Bon Voyage on Allure of the Seas

(Sunday March 2-9, 2014)

Our adventure began Saturday afternoon around 5 p.m. when we headed for San Francisco airport in Kirk and Deanna's car where we boarded a plane around 10 p.m. and flew all night to our destination at Ft. Lauderdale, Florida. Altogether there were thirteen family members (including baby Elodie) able to go. Tim, Margie, Amanda, Brent, Vicky, Guy, Francis, Ric, Kirk, Deanna, Mel and me (Bonnie). We met at the airport and boarded ship around noon.

The airport is huge and will provide wheelchairs for those who need a ride. Tim found a rental vehicle for all of us and our luggage. We had time to kill before boarding ship, so headed out to a beach.

We made it!

Margie and me and Tim makes three...

...and Ric managed the short hike to the beach. The young bunch beat us there.

It's been fun lookin' around, but now it's time to get on board our ship.

Our temporary home along with 6,000 other guests and 2,000 crew members this week.

We all sigh and smile that we're finally ready to go with the flow.

Capturing our after dinner crew from the back left... Guy, Ric, Brent, Tim. Front...Vicky, Elodie, Francis, Papa Mel, Grammy Bonnie, Margie, Amanda, Deanna and Kirk.

Day Two... Monday March 3

Today were at the port of Nassau, the capital, largest city, and commercial centre of the Commonwealth of the Bahamas. The city has a population of 248,948 (2010 census), 70 percent of the entire population of the Bahamas (353,658). Lynden Pindling International Airport, the major airport for the Bahamas, is located about 16 kilometres (9.9 mi) west of Nassau city centre, and has daily flights to major cities in the United States, the Caribbean, Canada, and the United Kingdom. The city is located on the island of New Providence, which functions much like a business district. Nassau is the site of the House of Assembly and various judicial departments and was considered historically to be a stronghold of pirates.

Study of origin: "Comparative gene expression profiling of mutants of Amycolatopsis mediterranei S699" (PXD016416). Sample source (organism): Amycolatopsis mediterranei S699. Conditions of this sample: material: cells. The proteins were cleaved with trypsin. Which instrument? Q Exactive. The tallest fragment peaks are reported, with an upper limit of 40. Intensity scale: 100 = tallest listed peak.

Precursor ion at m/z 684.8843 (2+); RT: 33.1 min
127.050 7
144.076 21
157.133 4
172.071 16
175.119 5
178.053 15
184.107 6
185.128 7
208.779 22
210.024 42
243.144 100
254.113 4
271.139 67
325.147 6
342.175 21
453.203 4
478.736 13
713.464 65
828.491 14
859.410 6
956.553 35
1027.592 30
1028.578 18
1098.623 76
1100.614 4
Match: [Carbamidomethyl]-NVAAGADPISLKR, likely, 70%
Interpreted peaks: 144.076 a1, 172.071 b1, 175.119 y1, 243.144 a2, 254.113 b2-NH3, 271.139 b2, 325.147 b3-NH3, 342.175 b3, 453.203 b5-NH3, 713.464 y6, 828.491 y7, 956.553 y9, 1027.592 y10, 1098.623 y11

As the population of Nassau grew, so did its populated areas. Today the city dominates the entire island and its satellite, Paradise Island. However, until the post-Second World War era, the outer suburbs scarcely existed. Most of New Providence was uncultivated bush until Loyalists were resettled here following the American Revolutionary War; they established several plantations, such as Clifton and Tusculum. Slaves were imported as labor. After the British abolished the international slave trade in 1807, they resettled thousands of Africans liberated from slave ships by the Royal Navy on New Providence (at Adelaide Village and Gambier Village), along with other islands such as Grand Bahama, Exuma, Abaco and Inagua. In addition, slaves freed from American ships, such as the Creole case in 1841, were allowed to settle here. The largest concentration of Africans historically lived in the "Over-the-Hill" suburbs of Grants Town and Bain Town to the south of the city of Nassau, while most of the inhabitants of European descent lived on the island's northern coastal ridges.

Nassau was formerly known as Charles Town; it was burned to the ground by the Spanish in 1684. Rebuilt, it was renamed Nassau in 1695 in honour of the Dutch Stadtholder (stadhouder in Dutch) and later also King of England, Scotland and Ireland, William III from the Dutch House of Orange-Nassau. In 1703 Spanish and French allied forces briefly occupied Nassau.